The year 1999 was when I ran my third and last marathon. That following year the eight-man British rowing team would relentlessly ask itself the question, Will it make the boat go faster? They did this because they had been on a losing streak. In 2017 the podcast Best in the World with Richard Parr interviewed Ben Hunt-Davis, the captain of the British Men’s Eight rowing team. Hunt-Davis detailed how the question Will it make the boat go faster? favorably impacted the team during the 2000 Sydney Olympics final:
“…In Cologne, Germany in 1998, we missed out on the World Championships final again. The thing with elite sport [is] the whole year is geared up to the last race, the world champion final, the Olympic final. And you either finish the year feeling fantastic or you feel like a loser. And by that point, I’d had nine years of finishing every single year feeling like a complete loser. And it just kind of dawned on me that I couldn’t do it again. I just couldn’t knuckle down and do the same thing harder and harder again. We had to do things differently if we wanted a chance at getting a different result. We started to become far more intelligently focused rather than just working hard.”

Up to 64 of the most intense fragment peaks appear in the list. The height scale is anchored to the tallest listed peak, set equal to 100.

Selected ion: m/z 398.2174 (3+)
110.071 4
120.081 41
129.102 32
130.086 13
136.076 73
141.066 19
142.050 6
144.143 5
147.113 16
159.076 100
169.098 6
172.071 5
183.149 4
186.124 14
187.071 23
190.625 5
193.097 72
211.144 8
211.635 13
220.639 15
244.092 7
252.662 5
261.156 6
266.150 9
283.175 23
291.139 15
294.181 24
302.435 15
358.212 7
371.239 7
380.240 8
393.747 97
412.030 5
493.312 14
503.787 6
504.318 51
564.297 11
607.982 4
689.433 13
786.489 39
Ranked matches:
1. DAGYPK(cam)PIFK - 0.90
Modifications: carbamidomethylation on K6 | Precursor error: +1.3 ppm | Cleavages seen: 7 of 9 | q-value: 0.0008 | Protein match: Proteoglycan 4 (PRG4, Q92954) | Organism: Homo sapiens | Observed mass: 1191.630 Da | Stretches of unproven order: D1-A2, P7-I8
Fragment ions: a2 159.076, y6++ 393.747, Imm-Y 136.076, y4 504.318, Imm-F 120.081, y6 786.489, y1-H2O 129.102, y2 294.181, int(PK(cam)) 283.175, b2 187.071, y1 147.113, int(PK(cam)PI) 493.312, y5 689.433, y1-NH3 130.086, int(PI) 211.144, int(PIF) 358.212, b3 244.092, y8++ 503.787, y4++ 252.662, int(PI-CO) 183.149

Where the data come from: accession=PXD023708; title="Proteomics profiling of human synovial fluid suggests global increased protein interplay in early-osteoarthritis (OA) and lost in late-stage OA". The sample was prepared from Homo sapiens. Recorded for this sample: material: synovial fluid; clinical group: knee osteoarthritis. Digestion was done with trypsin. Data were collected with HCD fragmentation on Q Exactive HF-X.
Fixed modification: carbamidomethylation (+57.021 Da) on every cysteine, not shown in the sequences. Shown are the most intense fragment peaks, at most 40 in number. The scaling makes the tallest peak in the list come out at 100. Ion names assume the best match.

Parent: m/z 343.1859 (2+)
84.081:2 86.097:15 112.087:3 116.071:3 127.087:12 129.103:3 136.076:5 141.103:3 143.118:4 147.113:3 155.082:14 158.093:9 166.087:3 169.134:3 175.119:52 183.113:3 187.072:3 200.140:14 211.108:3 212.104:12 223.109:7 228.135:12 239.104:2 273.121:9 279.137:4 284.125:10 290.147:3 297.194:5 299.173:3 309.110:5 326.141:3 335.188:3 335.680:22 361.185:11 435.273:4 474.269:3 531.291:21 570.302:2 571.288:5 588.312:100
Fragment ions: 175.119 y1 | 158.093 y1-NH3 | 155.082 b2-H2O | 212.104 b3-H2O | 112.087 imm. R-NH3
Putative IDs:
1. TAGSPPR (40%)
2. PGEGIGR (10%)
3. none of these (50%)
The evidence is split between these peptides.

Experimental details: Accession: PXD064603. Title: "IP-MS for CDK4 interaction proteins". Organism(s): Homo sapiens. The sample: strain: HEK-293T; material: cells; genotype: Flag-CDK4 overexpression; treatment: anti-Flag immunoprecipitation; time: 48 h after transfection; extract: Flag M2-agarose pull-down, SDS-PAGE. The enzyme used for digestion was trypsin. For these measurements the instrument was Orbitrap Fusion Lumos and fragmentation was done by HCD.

Hunt-Davis and the team were working with a corps of four professionals to help them prepare for the Olympics, among them a physical coach and sports psychologist. With their support team, as well as their own experiments, the athletes explored numerous ideas for changing the way they trained. They needed to identify the winning edge that seemed to elude them in previous championships. Hunt-Davis says that some of the changes were well researched. Other changes the team made on gut feel.
“There’s no way we could measure everything. Measuring forced-time-spent-rowing on a machine is easy,” Hunt-Davis said. “Measuring rhythm in a boat is pretty hard. We didn’t know how to measure rhythm. And we thought the thing that would determine how fast you went would be the rhythm we could generate.” That idea – that rhythm was the edge to winning Olympic gold – was a way to narrow the myriad options for changes in their training. “We had to be far more ruthless about doing the right stuff, rather than just doing more stuff,” said Hunt-Davis. When they combined what their gut said felt right with a focus on rhythm, the result was a qualitative measure in the form of a question: Will it make the boat go faster?